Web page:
Stimulus Spending: The Problem With Implicit Taxation

by: Casey Mulligan

The Congressional Budget Office has a report on the effects of the "stimulus" law. To its credit, it does attempt to address some of those who say that the "stimulus" law did not stimulate (see its appendix).

However, it does not address the single biggest criticism I have made on this blog, on TV, and elsewhere: That much of the stimulus spending (and many of the so-called tax cuts) goes only to persons and businesses in financial hardship, and thereby serves as a tax on success. In other words, stimulus spending is an implicit income tax, and thereby reduces national income rather than increasing it.

Implicit taxes have been familiar to economists for decades, and are widely acknowledged to be a big part of the economics of pensions, unemployment insurance, welfare, and other programs: the CBO and so many other economists have no excuse for ignoring them.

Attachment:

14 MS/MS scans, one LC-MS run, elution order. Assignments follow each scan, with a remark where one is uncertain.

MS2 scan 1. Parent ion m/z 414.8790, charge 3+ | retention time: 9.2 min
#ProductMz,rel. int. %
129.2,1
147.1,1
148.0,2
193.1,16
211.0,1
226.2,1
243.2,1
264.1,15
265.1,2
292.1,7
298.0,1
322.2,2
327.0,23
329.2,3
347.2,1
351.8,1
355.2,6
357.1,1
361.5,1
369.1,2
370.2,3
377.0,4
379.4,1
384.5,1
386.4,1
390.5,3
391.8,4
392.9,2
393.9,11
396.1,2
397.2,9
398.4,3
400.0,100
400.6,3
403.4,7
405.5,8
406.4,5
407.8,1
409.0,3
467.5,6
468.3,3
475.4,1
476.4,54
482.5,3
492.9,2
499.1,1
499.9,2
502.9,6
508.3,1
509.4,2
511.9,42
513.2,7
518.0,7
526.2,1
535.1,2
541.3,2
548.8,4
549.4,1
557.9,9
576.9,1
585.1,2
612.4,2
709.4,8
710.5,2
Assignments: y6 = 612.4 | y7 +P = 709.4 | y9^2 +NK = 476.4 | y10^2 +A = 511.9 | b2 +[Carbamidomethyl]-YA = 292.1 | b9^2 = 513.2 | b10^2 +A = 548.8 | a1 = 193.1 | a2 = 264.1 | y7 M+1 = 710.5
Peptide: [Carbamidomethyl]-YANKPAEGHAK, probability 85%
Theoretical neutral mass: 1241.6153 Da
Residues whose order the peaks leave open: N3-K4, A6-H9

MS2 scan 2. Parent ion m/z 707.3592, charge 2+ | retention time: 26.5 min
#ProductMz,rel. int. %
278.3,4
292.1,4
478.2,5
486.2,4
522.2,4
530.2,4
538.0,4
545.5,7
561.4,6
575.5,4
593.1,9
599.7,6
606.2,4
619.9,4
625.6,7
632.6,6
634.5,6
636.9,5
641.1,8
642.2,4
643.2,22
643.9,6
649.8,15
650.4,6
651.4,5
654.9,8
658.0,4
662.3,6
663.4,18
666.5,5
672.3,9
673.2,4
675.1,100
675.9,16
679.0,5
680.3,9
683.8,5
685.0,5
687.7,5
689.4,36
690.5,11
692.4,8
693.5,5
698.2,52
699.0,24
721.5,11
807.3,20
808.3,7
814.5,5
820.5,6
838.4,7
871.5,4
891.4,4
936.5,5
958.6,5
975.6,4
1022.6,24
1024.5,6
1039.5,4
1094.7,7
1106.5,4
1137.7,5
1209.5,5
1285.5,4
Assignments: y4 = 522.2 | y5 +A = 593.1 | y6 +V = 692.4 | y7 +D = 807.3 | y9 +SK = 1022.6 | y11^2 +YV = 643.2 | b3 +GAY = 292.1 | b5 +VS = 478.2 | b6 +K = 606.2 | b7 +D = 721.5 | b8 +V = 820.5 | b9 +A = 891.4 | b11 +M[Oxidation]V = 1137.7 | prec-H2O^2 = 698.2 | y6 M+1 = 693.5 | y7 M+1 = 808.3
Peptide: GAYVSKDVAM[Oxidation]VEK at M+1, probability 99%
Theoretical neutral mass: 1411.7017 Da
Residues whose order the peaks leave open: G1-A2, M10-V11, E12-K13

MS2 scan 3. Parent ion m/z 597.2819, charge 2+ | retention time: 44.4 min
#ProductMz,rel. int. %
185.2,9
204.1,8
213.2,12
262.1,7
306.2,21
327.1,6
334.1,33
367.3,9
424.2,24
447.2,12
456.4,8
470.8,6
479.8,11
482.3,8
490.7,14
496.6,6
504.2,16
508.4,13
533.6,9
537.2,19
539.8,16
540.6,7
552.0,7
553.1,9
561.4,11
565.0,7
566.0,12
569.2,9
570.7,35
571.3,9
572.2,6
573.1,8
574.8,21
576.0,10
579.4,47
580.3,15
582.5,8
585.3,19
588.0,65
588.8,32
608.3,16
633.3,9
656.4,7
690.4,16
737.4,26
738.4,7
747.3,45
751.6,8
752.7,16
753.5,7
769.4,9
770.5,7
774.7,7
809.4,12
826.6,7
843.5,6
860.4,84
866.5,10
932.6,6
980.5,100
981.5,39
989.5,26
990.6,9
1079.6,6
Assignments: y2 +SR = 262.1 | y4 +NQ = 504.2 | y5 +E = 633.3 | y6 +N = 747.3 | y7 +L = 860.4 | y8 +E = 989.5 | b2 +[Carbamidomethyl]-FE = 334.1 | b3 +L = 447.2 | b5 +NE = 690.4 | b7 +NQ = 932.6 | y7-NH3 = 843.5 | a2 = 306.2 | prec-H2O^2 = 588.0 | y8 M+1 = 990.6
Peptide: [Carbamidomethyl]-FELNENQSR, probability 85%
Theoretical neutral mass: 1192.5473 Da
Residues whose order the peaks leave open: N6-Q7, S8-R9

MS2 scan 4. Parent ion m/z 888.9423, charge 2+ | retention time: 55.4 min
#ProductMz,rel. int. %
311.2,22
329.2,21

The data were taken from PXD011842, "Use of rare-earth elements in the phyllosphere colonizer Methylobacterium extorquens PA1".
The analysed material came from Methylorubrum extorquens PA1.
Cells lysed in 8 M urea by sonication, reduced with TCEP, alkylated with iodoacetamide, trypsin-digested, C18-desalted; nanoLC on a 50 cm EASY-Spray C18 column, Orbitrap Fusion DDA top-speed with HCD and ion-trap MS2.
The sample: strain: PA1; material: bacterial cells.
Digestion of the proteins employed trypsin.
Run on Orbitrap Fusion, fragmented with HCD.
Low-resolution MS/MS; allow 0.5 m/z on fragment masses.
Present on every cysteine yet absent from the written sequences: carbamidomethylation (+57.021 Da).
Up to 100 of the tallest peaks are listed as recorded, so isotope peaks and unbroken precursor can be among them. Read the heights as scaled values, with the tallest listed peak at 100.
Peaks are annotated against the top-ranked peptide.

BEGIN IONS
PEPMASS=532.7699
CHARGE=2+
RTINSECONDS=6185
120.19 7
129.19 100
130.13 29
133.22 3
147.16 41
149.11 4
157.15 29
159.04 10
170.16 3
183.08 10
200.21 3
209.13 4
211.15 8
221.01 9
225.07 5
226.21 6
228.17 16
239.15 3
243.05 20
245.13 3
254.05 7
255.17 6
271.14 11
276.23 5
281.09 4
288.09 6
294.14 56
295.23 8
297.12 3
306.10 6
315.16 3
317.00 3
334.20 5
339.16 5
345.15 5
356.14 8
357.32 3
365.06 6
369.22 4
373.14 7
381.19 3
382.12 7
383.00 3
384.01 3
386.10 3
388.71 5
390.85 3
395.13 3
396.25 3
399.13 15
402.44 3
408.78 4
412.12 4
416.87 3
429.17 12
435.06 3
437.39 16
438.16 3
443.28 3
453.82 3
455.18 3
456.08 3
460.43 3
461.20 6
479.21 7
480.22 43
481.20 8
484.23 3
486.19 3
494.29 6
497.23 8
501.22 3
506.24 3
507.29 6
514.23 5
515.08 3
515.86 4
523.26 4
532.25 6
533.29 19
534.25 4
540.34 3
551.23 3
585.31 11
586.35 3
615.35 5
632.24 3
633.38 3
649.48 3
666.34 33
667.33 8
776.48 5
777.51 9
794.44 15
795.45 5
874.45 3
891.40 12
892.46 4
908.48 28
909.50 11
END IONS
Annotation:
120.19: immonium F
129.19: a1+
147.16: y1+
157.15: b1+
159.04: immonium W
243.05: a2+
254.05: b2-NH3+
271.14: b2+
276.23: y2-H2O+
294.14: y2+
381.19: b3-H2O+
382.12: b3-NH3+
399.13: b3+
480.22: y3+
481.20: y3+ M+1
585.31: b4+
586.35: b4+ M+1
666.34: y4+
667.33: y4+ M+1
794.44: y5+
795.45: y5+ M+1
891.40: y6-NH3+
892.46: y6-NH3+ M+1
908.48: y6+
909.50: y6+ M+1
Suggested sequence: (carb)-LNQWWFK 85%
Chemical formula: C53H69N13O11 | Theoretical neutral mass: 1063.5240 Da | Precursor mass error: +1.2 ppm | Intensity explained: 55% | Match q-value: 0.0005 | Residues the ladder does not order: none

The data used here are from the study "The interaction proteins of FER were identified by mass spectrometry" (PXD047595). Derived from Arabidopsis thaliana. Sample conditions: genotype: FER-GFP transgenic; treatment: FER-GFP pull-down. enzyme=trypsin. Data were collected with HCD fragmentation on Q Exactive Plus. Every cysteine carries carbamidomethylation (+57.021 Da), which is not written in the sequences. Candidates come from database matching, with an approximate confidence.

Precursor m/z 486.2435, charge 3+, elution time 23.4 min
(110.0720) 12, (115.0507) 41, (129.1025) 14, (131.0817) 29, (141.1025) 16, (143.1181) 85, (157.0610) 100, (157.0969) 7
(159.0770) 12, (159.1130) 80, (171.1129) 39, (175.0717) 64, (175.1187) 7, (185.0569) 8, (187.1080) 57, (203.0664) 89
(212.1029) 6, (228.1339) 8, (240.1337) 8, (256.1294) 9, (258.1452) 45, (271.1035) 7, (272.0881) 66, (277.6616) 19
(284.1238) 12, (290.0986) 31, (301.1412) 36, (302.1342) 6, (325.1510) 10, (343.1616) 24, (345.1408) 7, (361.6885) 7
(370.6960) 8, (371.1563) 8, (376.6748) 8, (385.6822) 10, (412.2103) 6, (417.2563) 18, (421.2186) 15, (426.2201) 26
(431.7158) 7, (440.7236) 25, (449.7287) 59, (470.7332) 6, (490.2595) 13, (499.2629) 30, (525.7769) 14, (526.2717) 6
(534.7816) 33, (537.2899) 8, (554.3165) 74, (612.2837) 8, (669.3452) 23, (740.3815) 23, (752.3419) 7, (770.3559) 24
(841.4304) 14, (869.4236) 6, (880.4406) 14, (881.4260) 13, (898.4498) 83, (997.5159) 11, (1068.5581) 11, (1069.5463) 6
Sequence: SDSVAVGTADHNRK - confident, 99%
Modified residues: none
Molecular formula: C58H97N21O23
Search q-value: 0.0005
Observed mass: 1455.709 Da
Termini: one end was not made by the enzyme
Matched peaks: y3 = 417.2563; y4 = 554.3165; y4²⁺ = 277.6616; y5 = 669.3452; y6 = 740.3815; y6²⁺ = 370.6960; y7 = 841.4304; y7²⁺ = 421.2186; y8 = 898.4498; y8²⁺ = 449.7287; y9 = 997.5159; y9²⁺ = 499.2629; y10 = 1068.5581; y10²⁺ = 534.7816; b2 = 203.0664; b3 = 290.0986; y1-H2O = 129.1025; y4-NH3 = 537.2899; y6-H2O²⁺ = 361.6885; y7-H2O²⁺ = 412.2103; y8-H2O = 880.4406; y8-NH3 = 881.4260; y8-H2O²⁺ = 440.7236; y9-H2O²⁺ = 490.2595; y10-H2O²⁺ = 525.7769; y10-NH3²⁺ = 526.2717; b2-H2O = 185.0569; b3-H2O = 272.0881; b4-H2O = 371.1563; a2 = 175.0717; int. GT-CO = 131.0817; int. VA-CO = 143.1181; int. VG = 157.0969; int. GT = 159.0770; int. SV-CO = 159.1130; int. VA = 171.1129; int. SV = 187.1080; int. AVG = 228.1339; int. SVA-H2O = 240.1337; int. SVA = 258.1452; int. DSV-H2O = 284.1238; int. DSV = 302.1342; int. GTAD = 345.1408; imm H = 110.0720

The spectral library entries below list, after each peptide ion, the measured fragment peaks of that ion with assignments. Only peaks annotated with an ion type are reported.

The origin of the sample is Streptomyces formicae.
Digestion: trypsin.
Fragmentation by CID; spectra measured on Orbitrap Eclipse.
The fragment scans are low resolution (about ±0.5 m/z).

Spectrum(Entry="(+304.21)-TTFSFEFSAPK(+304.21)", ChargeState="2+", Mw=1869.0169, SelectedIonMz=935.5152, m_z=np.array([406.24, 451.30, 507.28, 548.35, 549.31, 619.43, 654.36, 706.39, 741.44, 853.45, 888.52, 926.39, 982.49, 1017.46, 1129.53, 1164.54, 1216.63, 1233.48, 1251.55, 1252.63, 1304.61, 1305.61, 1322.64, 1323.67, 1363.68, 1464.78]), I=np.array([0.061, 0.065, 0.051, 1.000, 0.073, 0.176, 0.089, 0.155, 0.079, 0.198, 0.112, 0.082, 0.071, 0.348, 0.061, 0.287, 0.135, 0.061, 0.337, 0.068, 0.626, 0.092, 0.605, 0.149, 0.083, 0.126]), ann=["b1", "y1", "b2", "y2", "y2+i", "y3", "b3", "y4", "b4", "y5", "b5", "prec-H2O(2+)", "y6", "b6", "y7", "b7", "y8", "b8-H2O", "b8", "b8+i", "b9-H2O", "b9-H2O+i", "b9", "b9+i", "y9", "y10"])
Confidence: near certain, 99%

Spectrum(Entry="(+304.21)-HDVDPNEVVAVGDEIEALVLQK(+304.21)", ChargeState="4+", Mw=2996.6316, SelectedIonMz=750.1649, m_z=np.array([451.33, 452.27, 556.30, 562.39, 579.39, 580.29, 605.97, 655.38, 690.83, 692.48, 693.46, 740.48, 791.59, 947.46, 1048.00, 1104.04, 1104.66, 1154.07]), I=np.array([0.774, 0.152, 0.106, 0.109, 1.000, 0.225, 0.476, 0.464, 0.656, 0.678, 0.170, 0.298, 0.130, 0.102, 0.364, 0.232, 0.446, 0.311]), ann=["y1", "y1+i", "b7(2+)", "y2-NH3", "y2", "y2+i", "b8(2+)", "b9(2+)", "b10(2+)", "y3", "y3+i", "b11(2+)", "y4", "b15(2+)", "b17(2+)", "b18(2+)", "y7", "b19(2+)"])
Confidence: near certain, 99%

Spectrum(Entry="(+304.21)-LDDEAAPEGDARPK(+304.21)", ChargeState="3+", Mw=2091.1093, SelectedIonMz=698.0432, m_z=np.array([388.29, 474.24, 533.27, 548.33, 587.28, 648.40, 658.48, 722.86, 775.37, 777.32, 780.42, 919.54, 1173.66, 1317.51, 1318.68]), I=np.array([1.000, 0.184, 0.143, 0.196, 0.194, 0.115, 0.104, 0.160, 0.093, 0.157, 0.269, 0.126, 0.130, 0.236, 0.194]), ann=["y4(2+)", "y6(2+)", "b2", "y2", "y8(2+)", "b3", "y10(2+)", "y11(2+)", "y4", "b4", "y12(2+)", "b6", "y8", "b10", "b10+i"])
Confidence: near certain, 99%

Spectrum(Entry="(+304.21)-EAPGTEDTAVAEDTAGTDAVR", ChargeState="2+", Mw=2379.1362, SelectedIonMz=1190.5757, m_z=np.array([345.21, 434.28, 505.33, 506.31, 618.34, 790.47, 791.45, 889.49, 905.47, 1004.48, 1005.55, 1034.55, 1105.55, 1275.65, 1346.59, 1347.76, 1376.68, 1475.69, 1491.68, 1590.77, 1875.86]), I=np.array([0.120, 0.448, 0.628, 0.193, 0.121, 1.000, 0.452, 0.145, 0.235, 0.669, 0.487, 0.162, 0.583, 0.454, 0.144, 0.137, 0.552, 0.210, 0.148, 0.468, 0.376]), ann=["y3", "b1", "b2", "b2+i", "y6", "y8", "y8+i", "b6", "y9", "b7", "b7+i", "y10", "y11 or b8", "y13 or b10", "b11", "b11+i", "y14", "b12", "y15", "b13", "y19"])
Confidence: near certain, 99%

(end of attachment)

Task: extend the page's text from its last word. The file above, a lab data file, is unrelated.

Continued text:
The CBO claims to be critical of general equilibrium models (although it approvingly cites a bunch New Keynesian general equilibrium models), but the problem with implicit taxes has nothing to do with general equilibrium reasoning.

The CBO also offers some critiques of "rational models", although the problem with implicit taxes has nothing to do with rationality, either.